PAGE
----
Book Review: Up Your Impact
One of the many great things about the mind mapping world is that it is full of innovation experts who combine the use of mind mapping software with other innovation processes. One of the leaders in this combined field of innovation and mind mapping is Chuck Frey, author of the mind mappingsoftware blog, and new book “Up Your Impact: 52 Innovative Strategies to add value to your work”.
Chuck's new book (available here) takes the simple concept of 'adding value to your work' and breaks it down into a series of ideas, tips, and practical actions that actually help you to put theory into practice... something many other books seem averse to doing! Adding value to your work is actually not simple at all, and knowing what exactly this means, and where to begin, is a genuine problem that Chuck is looking solve through this work. Fortunately for us, he succeeds in presenting a clear roadmap for doing so...
I am an impatient reader, largely because I have a very short attention span, and one of the ways I know whether I want to continue with a book is if I recognise the reality that an author paints as the context for their book. If I can't associate with the reality they claim exists, then I know I will struggle to engage with the content that follows - I'm sure I'm not the only person who thinks like this! Chuck paints a very recognisable picture of the current challenges facing individuals in the working world today, who face an increasing struggle to be recognised as valuable and unique, as opposed to inter-changeable and easily replaced. The author offers this picture not as a bleak status quo from which we cannot escape, but rather as the context in which we must learn to adapt and improve the ways we have traditionally contributed to the input and output of an organisation. It is no longer enough to turn up and clock-in. We have to identify better ways to contribute to the overall organisation, and better ways to make ourselves indispensable within it.
Chuck's book contains 52 strategies that can help to do this, but by focusing even on one of these, I'm confident you could see and feel a genuine shift in your working world in a very short time. As always, there are no quick fixes, but there are easy starting points, and Chuck is adept at identifying these, and giving you practical tips and actions to get an improvement process underway. Whether it is developing your presentation skills through story-telling, or developing a strategic mindset that enables better decision making, Chuck has considered the best ways to make things happen, rather than simply trumpeting ideals and leaving you to figure out the rest! For example, he regularly references contemporary tools like Linkedin, Google+ and others to support the actions he suggests. Importantly, he recognises (and advises) that while these tools may evolve and change over time, getting used to using them in effectively will ensure you are far better prepared to take advantage of whatever the ‘next big thing’ in social media or the web might be. The tools and technology will change, and at a rapid rate, but a mindset that recognises how they can be used quickly will remain invaluable regardless. This is how Up Your Impact can help.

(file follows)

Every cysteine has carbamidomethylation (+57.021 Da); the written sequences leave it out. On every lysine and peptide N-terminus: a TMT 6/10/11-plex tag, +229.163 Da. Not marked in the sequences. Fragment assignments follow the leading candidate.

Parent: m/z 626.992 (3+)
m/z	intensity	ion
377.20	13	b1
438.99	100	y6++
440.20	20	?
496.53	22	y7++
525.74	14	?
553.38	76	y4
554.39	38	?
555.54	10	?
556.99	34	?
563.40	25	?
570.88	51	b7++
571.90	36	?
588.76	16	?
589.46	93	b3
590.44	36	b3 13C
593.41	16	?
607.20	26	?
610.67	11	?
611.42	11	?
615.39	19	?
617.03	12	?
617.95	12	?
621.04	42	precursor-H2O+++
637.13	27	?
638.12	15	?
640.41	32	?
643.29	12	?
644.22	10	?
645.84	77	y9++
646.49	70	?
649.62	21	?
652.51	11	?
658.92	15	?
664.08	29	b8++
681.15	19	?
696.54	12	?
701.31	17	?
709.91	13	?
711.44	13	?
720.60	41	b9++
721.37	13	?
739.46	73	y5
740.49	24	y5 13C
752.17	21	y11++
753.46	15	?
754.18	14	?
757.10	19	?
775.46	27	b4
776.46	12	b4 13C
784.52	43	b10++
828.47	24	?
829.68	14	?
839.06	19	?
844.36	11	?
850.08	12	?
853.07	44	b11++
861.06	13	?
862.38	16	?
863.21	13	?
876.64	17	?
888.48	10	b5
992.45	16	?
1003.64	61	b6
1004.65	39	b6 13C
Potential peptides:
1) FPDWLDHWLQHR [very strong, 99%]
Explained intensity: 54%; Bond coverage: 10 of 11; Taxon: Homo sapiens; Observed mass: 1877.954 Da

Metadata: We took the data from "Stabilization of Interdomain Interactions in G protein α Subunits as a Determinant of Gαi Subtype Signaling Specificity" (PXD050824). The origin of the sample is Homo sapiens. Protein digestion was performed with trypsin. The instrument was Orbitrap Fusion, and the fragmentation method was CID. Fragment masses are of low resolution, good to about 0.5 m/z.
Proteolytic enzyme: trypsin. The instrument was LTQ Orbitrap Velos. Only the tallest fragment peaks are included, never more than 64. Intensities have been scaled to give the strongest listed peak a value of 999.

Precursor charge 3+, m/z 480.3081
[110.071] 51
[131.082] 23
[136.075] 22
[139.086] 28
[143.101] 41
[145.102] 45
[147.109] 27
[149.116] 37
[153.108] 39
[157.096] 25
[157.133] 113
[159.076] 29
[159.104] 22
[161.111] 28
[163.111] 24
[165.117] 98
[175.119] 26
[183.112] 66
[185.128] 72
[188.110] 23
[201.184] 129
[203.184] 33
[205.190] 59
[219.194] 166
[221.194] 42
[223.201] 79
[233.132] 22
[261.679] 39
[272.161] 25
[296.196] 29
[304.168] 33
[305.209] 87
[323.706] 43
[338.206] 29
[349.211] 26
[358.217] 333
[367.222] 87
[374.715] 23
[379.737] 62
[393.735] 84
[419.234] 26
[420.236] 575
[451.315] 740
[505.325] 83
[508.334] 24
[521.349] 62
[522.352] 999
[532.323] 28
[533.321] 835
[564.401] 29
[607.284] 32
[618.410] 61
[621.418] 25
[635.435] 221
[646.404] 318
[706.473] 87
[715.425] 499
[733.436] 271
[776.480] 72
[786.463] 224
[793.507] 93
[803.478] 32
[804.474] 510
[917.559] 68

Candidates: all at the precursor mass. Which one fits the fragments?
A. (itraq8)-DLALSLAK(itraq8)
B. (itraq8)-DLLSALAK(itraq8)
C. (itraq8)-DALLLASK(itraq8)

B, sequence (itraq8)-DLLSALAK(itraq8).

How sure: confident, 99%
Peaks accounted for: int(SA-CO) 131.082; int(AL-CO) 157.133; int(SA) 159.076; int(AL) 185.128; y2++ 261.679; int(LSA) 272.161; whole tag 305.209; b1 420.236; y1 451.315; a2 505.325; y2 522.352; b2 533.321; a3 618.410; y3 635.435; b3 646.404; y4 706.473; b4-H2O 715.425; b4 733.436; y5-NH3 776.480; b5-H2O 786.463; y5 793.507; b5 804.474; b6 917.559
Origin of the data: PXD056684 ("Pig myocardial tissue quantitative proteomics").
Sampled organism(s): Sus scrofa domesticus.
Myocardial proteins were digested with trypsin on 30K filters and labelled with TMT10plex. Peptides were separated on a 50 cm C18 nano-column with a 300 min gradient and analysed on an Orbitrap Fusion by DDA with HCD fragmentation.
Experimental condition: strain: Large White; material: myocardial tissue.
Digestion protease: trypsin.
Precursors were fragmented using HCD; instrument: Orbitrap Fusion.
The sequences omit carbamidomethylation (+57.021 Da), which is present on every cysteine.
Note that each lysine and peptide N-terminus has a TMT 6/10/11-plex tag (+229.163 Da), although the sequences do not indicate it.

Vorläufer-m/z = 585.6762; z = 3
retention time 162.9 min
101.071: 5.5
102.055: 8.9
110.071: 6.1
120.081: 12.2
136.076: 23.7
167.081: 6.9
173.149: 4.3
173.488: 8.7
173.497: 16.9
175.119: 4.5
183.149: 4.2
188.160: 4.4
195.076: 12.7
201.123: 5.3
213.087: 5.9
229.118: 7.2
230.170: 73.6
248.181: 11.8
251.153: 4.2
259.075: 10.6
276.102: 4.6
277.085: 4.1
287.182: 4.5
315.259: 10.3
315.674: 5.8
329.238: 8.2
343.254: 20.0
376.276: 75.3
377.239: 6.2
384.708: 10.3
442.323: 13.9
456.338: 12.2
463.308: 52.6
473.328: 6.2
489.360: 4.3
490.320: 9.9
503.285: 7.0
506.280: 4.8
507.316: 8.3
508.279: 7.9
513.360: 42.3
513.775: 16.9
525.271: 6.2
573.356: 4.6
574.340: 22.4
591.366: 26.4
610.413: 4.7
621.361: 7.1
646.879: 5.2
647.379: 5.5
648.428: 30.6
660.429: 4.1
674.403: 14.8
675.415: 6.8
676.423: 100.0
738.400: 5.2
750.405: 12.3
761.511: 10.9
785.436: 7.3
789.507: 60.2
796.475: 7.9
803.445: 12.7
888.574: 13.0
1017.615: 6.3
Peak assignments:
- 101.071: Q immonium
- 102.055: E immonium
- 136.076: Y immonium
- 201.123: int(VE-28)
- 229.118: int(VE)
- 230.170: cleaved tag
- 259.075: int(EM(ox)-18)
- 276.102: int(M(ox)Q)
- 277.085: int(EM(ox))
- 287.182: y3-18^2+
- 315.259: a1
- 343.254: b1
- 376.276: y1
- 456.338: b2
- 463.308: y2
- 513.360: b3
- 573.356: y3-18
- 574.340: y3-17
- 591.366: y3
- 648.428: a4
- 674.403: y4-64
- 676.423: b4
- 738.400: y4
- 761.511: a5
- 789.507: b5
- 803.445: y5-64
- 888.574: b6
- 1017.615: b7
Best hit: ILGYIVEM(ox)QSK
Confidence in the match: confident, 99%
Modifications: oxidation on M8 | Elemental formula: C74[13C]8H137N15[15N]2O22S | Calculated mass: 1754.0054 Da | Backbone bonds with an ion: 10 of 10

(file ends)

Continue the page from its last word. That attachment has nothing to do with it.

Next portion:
Overall, the book is an excellent and extremely easy read, and one that you could jump back into at any point to spark an idea or guide a particular process. Chuck is an absolute leader in several fields, and his expertise distilled down into 52 key ideas is absolutely invaluable. I thoroughly recommend taking a look at the Up Your Impact website, and committing to implementing just one of the 52 strategies over the next week or so. You will not be disappointed, but you may be surprised by just how quickly you start to shift your perception of your organisation, your colleagues, and yourself. And all for the better!